As India votes, a common refrain is that we need a stable, single-party government for economic growth. All other arrangements lead to economic collapse. This scare-mongering is just wrong.
If your vote is driven by economic reasons, you could vote for AAP to act on corruption and
decentralise service delivery by providing untied grants to local bodies. Its manifesto states: “Government should not be in the business of running businesses… [It] should encourage honest enterprise through lower compliance costs and a corruption free environment, the provision of efficient and reliable infrastructure and services and incentivising productive innovation”.
Many policies in Arvind Kejriwal’s swaraj, eg, schoolteachers recruited and paid by local bodies, are like those emanating from ‘evidence-based policy’, based on randomised control trials! But, if you vote against AAP because you think we need a strong central government or because you disagree with their decisions in Delhi, do so.
Or, you could vote for the Congress because it delivered the highest average growth rate in the past 10 years, or against it because it lost its way and we seem to be on a downward spiral, or for it because it seems to have corrected itself recently, or against it because of all the scams, or for it because the laws it has brought in are helping to uncover all the scams … you get the drift. There are reasons both ways.
You could vote for the BJP because the NDA started the infrastructure boom — the highways, the airports, the rural roads — and you believe it is that benefit we are reaping today, or against it because Narendra Modi was not part of the NDA story and you think that he will be too pro-business and too little pro-market, or for it because you believe in labour reforms and industry that is “modern competitive and caring”.
But don’t vote for the BJP just because Gujarat did well. Consider three facts.
First, Gujarat has always done well. Second, a large part of Gujarat’s GDP (and India’s exports) is based on petroleum refining. The biggest SEZ in India is the Jamnagar refinery, which accounts for roughly half of all exports from new SEZs, and over a tenth of exports.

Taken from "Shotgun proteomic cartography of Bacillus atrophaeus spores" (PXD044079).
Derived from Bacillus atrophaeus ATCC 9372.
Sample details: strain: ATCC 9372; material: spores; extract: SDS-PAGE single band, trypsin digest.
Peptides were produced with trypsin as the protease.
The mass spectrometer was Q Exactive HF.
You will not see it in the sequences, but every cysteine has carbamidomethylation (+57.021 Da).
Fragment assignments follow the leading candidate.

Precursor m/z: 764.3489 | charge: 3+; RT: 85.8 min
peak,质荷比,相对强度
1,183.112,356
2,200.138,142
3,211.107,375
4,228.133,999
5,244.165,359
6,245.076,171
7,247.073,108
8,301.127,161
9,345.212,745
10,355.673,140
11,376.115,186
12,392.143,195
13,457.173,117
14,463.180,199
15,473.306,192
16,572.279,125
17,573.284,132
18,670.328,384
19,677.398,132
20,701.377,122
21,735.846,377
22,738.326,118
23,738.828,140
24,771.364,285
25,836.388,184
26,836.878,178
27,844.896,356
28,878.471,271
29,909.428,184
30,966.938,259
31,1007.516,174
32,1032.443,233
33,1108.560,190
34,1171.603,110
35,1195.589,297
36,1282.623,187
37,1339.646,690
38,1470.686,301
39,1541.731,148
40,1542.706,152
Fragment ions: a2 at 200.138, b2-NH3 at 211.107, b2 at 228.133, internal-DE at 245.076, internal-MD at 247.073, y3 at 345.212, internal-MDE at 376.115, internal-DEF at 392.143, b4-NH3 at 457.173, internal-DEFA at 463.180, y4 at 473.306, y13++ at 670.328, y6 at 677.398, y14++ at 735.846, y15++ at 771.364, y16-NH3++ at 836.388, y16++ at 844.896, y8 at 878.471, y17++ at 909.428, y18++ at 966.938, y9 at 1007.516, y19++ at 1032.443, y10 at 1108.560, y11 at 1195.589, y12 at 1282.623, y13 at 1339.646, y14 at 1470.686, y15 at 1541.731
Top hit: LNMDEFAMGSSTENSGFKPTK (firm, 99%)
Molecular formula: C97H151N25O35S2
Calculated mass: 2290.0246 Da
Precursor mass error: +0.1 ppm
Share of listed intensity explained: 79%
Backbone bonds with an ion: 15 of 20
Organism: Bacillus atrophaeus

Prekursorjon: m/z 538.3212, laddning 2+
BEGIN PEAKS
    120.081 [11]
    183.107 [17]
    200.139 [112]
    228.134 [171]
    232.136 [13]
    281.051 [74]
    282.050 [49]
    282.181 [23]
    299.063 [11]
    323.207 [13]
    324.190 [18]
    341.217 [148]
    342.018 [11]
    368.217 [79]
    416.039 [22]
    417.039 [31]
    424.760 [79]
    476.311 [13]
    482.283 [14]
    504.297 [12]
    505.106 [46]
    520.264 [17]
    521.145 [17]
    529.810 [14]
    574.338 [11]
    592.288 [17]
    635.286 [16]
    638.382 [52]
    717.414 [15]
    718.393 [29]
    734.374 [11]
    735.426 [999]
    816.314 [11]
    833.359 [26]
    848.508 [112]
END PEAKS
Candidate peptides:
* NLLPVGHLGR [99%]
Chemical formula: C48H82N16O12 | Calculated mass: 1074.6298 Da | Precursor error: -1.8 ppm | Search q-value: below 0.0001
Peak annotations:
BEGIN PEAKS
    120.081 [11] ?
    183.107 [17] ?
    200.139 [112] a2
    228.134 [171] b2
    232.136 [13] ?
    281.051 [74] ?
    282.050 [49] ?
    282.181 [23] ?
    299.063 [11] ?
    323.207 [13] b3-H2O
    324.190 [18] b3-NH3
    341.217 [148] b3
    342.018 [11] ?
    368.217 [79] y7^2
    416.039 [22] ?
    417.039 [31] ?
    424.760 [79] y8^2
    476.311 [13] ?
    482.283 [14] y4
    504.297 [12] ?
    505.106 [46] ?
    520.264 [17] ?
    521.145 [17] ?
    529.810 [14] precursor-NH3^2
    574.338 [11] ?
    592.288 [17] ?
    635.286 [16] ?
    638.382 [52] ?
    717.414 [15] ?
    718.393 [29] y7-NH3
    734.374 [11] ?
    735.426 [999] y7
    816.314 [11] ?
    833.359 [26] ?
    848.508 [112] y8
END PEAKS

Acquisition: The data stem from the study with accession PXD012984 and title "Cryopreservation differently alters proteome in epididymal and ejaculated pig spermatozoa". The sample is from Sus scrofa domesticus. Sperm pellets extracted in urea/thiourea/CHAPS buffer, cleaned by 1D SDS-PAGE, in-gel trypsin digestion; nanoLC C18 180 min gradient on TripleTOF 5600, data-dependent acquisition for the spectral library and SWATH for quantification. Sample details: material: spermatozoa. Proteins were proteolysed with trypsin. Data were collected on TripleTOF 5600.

Its location is in Gujarat because the state is closest to West Asia; it was commissioned before Modi came to power and it exports because the Union government’s policy on fuel subsidies renders Reliance Industries’ domestic sales unprofitable.
Third, Gujarat’s much-vaunted performance on supplying electricity and water is hyped. Gujarat and Karnataka were at roughly similar levels in 2001. From 2001 to 2011, Gujarat had the stable Modi sarkar, while Karnataka had two spells of President’s rule, three parties in power and four chief ministers. Still, it outperformed Gujarat.
The share of rural households with access to electricity in Gujarat rose by 12.9% vis-à-vis 14.6% in Karnataka. Rural households with access to tap water rose by 6.7% in Gujarat compared to 7.9% in Karnataka. In urban areas, Karnataka did better in electricity while Gujarat performed better in tap water.
So, don’t let the instability bogey stop you from voting for your regional party, for J Jayalalithaa, Jaganmohan Reddy, Naveen Patnaik, Nitish Kumar, Mamata Banerjee, Mayawati or Mulayam Singh Yadav. If you want to vote against them, do so. But, don’t be afraid that sending them to Delhi will cause instability.
Tamil Nadu is India’s manufacturing hub, sadly affected by power shortages — because of tardiness in connecting them to the national electricity grid. Kumar has changed rural Bihar. Reddy is backed by Seemandhra capitalists.
Patnaik is seen as a squeaky-clean chief minister. Why should they, most of whom run their own states effectively, want to make a mess in Delhi?
The current slowdown is driven by falling private investment — business waiting and hoping that the future will be more to their liking.
They would like a cosy relationship with government — and you may think that’s what India needs today, like South Korea of yore. But, if that is not available, business will adjust to more open and transparent regulation — just as US business did at the beginning of the last century.
Fundamentally, we are in good shape. The private share of GDP is growing, we are open to the world economy — much more so than most countries our size; our workers are finally leaving the farm; most of them with some schooling and we are saving much more.
Don’t think voting for smaller parties will scare business away. Big business is not easily scared even if they do like to scare people into thinking they can be scared away. Once the political dust settles, investment will grow. Business will not give up a good thing.
Once you sift the facts, those who are touted as growth champions are no better than others. Those who are vilified as economic luddites propound policies similar to second-generation reforms. In such a world, while little is as it seems, do not let the catastrophists scare you. None of your choices will result in economic meltdown. Vote without fear.
Partha Mukhopadhyay is an economist and senior fellow at the Centre for Policy Research. The views expressed by the author are personal.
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